• Highlights & Notes
  • Citations
Some of your highlights are legacy items.

Highlights saved before July 30, 2012 will not be displayed on their respective source pages.

You can easily re-create the highlights by opening the book page or article, selecting the text, and clicking “Highlight.”

matching results for page

    Questia reader help

    How to highlight and cite specific passages

    1. Click or tap the first word you want to select.
    2. Click or tap the last word you want to select, and you’ll see everything in between get selected.
    3. You’ll then get a menu of options like creating a highlight or a citation from that passage of text.

    OK, got it!

    Cited passage

    Style
    Citations are available only to our active members.
    Buy instant access to cite pages or passages in MLA 8, MLA 7, APA and Chicago citation styles.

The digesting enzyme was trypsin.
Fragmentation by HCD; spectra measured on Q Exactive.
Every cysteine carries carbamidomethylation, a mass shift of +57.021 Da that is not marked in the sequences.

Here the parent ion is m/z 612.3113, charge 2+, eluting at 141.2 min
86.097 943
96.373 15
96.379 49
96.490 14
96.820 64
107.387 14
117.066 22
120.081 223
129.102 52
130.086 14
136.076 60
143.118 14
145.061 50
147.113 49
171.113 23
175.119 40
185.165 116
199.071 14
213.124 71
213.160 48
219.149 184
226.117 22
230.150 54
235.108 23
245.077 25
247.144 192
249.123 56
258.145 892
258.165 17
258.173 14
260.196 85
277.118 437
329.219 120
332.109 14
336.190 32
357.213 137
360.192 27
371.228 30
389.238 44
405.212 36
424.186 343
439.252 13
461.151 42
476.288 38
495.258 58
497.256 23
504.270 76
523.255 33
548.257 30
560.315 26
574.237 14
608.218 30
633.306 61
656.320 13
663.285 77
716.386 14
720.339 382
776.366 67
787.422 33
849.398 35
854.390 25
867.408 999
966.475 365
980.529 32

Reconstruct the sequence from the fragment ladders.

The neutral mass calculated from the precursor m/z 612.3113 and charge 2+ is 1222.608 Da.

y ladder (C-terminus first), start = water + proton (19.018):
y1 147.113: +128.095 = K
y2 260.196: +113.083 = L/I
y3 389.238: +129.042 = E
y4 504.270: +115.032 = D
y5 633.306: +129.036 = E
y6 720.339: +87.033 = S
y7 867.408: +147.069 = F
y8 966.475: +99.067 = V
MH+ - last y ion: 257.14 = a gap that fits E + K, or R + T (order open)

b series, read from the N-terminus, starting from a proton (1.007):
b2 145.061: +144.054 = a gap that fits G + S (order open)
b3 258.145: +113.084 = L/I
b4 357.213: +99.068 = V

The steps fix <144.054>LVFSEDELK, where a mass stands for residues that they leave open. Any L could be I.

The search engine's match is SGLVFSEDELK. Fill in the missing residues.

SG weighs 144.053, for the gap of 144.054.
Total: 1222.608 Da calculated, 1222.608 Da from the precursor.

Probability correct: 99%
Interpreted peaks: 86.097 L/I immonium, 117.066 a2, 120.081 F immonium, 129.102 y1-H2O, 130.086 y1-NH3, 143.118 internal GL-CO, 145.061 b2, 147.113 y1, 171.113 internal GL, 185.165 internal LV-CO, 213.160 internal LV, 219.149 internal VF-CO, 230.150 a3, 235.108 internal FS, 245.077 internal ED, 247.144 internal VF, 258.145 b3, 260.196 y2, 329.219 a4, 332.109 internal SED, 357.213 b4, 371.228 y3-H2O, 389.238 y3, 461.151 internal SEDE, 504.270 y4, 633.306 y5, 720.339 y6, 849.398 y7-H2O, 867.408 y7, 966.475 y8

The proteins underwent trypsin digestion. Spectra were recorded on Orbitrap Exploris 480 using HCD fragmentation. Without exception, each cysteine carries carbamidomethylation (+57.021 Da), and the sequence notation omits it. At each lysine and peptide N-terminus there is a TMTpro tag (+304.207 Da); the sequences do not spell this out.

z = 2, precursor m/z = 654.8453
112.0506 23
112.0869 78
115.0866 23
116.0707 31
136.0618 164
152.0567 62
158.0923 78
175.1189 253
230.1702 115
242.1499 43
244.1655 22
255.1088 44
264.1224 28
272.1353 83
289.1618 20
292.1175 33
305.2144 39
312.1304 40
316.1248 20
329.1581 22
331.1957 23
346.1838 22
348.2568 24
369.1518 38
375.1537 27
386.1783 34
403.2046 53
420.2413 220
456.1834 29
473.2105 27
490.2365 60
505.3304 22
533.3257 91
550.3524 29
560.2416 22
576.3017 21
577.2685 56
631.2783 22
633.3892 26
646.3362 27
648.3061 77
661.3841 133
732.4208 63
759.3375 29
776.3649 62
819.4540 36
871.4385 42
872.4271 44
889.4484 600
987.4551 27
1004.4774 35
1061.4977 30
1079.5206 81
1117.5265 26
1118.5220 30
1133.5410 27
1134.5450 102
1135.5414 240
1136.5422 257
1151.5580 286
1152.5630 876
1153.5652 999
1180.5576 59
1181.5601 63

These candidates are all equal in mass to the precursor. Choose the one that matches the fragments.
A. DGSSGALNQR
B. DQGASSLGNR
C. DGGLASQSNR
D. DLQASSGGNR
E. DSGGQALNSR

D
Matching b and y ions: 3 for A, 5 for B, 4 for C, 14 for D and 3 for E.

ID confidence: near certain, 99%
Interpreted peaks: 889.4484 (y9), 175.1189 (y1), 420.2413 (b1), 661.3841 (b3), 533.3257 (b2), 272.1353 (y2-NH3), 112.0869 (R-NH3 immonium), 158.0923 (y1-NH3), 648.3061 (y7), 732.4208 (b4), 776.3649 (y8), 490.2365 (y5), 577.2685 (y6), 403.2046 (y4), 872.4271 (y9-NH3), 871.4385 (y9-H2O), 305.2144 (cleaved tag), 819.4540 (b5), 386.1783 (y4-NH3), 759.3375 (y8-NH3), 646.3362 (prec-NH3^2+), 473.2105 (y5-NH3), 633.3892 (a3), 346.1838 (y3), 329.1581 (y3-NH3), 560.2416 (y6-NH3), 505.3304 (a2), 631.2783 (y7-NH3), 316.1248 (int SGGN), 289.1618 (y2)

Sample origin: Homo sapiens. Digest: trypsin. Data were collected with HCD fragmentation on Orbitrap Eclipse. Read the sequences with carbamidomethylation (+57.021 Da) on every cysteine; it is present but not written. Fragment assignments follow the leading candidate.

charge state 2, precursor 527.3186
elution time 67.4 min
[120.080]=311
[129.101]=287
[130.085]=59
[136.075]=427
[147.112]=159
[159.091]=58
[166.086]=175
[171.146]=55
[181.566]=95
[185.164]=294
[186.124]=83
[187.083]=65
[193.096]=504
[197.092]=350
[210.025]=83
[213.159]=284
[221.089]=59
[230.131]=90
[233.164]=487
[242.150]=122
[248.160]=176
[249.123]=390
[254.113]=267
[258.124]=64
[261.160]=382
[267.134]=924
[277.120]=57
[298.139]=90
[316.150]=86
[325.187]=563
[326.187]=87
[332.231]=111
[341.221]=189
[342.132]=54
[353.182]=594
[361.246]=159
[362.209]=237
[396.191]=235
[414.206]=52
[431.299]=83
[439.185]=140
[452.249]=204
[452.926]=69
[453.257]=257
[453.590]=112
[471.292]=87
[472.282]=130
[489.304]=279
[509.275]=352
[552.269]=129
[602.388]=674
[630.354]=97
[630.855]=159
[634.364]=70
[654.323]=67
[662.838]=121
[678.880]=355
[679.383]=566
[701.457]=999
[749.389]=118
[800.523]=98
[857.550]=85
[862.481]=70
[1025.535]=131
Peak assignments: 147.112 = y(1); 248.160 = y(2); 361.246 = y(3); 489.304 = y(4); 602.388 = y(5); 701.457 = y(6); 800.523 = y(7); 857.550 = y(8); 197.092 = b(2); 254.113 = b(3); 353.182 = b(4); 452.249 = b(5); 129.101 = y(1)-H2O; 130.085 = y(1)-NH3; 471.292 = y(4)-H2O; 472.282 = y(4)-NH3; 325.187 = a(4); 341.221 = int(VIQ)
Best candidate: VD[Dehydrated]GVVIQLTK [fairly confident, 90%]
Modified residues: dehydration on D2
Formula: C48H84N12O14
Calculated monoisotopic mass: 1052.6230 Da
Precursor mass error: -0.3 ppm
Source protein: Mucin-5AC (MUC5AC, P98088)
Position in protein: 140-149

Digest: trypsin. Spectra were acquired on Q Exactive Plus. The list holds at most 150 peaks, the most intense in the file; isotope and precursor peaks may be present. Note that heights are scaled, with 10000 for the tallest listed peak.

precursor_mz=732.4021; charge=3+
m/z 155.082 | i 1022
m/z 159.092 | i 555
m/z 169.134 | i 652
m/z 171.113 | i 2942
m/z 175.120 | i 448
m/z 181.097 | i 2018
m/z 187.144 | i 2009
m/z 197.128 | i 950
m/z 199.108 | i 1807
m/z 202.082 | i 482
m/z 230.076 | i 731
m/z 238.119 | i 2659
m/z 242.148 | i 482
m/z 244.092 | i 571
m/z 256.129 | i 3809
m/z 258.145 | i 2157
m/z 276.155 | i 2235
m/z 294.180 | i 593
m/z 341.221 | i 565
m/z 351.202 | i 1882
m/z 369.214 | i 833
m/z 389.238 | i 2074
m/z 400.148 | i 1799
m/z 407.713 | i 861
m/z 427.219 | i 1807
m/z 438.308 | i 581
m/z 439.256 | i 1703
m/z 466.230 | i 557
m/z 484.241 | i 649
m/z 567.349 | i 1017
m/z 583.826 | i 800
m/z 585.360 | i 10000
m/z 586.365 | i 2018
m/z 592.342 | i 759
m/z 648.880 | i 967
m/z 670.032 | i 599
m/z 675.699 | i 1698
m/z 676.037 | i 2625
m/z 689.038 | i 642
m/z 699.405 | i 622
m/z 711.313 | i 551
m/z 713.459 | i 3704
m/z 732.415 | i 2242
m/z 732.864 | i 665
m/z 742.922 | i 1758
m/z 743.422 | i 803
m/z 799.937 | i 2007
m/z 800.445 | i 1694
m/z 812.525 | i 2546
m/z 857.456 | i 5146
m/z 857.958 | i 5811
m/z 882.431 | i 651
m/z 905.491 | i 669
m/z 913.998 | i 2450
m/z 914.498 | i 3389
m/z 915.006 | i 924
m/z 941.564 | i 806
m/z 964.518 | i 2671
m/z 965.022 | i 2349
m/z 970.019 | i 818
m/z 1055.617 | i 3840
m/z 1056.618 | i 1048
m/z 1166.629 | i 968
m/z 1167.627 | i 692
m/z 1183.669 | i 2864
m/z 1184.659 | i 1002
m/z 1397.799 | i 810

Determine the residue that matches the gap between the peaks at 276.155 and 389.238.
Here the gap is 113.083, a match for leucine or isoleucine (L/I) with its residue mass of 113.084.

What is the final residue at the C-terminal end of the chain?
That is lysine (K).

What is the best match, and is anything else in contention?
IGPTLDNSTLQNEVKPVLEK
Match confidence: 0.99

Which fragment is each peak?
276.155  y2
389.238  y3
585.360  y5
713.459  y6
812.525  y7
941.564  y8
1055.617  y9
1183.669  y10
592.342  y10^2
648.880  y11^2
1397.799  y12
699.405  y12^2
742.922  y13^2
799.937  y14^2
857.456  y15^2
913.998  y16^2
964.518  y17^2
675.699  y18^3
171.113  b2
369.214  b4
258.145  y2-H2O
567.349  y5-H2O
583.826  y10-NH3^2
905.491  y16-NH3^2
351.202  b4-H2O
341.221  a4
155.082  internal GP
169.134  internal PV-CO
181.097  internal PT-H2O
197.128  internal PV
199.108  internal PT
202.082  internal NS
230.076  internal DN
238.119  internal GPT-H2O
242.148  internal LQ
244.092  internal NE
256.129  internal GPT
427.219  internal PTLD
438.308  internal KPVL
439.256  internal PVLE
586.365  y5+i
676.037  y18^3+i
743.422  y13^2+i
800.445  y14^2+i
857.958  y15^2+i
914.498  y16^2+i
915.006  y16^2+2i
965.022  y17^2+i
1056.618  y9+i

"Portraying himself as an honest, ordinary person helped Lincoln identify with his audiences." (Einhorn, 1992, p. 25).

    "Portraying himself as an honest, ordinary person helped Lincoln identify with his audiences." (Einhorn 25)

    "Portraying himself as an honest, ordinary person helped Lincoln identify with his audiences." (Einhorn 25)

    "Portraying himself as an honest, ordinary person helped Lincoln identify with his audiences."1

    1. Lois J. Einhorn, Abraham Lincoln, the Orator: Penetrating the Lincoln Legend (Westport, CT: Greenwood Press, 1992), 25, http://www.questia.com/read/27419298.

    Cited passage

    Thanks for trying Questia!

    Please continue trying out our research tools, but please note, full functionality is available only to our active members.

    Your work will be lost once you leave this Web page.

    Buy instant access to save your work.

    Already a member? Log in now.

    Search by... Author
    Show... All Results Primary Sources Peer-reviewed

    Oops!

    An unknown error has occurred. Please click the button below to reload the page. If the problem persists, please try again in a little while.